Trace element contents in fine particulate matter (PM2.5) in urban school microenvironments near a contaminated beach with mine tailings, Chañaral, Chile
MetadataShow full item record
Air quality in schools is an important public health issue because children spend a considerable part of their daily life in classrooms. Particulate size and chemical composition has been associated with negative health effects. We studied levels of trace element concentrations in fine particulate matter (PM2.5) in indoor versus outdoor school settings from six schools in Chaaral, a coastal city with a beach severely polluted with mine tailings. Concentrations of trace elements were measured on two consecutive days during the summer and winter of 2012 and 2013 and determined using X-ray fluorescence. Source apportionment and element enrichment were measured using principal components analysis and enrichment factors. Trace elements were higher in indoor school spaces, especially in classrooms compared with outdoor environments. The most abundant elements were Na, Cl, S, Ca, Fe, K, Mn, Ti, and Si, associated with earth's crust. Conversely, an extremely high enrichment factor was determined for Cu, Zn, Ni and Cr; heavy metals associated with systemic and carcinogenic risk effects, whose probably origin sources are industrial and mining activities. These results suggest that the main source of trace elements in PM2.5 from these school microenvironments is a mixture of dust contaminated with mine tailings and marine aerosols. Policymakers should prioritize environmental management changes to minimize further environmental damage and its direct impact on the health of children exposed.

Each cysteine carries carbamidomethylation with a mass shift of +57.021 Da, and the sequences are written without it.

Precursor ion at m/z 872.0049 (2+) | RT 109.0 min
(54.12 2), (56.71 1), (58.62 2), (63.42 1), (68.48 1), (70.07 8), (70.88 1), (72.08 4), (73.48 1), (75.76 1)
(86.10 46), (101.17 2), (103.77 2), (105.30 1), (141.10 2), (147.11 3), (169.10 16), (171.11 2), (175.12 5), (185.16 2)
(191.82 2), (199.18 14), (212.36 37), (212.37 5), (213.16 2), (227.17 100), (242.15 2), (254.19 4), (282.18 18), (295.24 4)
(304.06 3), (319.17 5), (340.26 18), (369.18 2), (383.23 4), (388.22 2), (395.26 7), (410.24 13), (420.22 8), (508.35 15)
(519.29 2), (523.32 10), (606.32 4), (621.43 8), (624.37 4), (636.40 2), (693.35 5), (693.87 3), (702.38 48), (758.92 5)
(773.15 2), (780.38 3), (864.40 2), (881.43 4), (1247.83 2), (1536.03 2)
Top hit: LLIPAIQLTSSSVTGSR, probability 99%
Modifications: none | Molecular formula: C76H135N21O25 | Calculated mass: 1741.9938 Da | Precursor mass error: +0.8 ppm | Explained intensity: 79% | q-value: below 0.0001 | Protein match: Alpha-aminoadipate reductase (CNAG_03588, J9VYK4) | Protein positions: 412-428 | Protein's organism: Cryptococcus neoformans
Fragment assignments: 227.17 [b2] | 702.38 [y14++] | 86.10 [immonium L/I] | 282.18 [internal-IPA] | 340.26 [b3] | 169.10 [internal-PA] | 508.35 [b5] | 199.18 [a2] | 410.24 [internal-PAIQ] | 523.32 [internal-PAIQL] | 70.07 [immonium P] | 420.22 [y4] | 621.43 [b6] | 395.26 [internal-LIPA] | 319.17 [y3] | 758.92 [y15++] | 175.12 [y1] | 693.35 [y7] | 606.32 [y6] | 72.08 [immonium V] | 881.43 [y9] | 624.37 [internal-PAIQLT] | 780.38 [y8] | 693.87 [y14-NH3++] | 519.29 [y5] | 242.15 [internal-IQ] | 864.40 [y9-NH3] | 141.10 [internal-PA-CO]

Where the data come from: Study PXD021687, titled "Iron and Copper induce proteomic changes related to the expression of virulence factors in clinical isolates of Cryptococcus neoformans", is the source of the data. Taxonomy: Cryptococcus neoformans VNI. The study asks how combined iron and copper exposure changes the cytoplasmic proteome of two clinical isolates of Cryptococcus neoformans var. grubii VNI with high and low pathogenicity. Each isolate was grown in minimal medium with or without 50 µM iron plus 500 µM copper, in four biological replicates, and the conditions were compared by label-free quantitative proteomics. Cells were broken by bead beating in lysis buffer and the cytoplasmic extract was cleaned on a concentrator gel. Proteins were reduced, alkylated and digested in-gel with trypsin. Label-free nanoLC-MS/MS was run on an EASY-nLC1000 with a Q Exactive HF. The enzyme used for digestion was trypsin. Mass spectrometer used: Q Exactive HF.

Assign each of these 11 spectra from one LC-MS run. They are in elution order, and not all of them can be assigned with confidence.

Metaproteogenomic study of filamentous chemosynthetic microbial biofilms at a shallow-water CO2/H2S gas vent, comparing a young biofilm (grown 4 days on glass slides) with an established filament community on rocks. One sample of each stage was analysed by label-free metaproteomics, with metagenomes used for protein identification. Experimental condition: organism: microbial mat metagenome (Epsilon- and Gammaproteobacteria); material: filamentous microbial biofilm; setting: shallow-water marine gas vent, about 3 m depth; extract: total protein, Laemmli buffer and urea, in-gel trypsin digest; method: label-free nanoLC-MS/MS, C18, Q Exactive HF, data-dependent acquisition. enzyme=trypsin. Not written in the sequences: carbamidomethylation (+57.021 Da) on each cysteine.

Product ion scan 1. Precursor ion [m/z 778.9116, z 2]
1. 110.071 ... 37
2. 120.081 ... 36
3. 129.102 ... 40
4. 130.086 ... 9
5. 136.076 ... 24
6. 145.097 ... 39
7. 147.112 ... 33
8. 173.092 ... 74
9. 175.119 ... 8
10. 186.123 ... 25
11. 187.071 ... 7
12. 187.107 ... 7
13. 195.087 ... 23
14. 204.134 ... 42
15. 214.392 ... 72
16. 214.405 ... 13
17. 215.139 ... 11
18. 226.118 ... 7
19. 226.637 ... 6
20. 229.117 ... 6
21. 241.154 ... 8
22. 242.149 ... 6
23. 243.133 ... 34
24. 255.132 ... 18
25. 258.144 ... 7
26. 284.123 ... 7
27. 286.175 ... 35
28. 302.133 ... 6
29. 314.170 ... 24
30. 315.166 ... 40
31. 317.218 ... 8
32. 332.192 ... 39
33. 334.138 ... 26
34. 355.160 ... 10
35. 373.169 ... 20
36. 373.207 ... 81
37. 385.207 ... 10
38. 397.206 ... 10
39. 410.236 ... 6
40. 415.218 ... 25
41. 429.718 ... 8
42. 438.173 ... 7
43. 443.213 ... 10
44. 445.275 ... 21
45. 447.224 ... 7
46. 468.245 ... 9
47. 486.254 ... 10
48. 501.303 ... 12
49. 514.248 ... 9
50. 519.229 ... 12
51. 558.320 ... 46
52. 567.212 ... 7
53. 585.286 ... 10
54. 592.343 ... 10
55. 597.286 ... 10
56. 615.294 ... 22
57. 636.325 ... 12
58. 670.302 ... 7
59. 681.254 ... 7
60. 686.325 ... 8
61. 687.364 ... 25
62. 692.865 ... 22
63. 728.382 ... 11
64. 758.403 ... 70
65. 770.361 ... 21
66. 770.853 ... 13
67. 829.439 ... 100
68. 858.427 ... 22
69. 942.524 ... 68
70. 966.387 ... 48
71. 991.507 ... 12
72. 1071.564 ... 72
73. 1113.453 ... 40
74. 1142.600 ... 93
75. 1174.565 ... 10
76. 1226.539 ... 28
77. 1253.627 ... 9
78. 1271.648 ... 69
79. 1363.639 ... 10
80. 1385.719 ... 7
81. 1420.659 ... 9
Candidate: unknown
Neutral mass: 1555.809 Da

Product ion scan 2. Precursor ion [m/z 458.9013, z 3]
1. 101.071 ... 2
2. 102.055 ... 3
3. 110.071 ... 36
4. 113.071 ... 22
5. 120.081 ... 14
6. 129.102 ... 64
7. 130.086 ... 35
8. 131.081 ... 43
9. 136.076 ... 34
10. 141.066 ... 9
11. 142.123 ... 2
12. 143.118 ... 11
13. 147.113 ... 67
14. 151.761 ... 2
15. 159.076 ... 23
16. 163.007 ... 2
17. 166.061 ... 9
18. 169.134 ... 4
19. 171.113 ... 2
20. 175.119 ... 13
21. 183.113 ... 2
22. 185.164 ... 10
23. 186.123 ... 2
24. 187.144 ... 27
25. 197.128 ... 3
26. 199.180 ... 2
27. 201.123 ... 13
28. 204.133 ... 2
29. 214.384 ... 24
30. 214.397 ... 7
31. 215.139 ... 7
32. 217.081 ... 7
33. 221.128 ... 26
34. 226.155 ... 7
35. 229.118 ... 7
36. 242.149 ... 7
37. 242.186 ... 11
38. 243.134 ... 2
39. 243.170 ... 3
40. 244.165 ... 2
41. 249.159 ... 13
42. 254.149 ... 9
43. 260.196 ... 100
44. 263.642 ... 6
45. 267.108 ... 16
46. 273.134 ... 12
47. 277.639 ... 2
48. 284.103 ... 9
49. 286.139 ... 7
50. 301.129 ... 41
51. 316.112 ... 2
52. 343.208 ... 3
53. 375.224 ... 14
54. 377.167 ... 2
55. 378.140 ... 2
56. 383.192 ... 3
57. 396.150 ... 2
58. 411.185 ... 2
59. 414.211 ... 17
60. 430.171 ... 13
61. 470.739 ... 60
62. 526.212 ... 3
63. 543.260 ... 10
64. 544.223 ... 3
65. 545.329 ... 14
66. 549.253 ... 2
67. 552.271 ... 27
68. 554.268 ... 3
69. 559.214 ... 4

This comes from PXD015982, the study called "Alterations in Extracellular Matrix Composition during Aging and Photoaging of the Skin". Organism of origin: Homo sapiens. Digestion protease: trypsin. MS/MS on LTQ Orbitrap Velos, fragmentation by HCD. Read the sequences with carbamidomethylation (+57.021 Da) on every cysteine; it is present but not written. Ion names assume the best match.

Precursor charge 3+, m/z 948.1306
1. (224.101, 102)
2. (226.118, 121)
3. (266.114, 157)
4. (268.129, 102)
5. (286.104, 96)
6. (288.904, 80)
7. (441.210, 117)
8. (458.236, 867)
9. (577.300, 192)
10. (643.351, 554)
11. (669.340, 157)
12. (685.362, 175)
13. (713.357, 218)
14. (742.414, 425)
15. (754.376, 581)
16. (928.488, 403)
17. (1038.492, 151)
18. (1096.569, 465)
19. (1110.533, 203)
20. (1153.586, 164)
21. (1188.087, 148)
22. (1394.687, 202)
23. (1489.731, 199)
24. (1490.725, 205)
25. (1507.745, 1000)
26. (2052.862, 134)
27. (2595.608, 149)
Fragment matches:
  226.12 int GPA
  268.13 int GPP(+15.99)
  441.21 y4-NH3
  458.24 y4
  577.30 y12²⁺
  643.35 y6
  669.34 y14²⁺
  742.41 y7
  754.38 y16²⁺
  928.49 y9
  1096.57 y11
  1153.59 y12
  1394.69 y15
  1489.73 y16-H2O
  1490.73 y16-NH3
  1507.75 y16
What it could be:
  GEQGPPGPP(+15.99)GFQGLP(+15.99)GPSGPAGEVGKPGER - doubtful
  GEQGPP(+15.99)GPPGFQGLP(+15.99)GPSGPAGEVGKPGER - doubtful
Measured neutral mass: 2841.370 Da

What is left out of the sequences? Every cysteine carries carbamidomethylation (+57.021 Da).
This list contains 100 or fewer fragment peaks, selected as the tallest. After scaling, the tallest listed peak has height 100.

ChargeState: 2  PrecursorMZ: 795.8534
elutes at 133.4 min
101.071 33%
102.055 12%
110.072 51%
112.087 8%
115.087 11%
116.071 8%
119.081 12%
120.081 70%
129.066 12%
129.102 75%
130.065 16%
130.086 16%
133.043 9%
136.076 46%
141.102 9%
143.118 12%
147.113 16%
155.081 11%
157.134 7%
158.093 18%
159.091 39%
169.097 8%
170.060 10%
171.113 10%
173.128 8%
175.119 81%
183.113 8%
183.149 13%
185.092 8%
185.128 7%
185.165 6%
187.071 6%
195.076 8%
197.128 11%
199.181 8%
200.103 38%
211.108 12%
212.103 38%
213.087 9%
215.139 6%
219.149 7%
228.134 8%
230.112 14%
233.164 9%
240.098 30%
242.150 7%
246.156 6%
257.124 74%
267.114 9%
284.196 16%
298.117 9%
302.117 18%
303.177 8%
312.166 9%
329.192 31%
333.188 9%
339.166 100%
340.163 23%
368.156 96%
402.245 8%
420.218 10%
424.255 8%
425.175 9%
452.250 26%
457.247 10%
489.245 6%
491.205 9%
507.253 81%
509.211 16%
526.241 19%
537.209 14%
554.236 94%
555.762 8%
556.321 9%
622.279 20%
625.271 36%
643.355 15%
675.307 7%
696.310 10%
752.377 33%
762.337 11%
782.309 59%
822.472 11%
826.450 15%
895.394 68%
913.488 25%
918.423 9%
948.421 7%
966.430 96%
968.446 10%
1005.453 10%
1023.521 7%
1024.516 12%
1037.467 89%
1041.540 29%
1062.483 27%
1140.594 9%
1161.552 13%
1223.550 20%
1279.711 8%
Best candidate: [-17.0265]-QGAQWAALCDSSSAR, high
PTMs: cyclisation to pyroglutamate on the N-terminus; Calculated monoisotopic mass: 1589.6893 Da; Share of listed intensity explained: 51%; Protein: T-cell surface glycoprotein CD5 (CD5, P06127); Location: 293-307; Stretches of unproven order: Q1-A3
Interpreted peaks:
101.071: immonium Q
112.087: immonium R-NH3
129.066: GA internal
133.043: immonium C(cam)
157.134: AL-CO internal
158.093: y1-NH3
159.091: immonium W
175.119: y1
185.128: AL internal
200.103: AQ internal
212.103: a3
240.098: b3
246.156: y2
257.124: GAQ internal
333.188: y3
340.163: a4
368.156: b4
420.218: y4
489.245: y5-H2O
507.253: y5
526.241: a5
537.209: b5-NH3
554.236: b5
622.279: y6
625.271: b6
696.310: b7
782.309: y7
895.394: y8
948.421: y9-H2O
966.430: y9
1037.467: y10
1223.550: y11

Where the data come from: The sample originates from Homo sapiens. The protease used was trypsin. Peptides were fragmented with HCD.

Artículo de publicación ISI
Quote ItemEnviron Geochem Health (2018) 40:1077–1091
The following license files are associated with this item: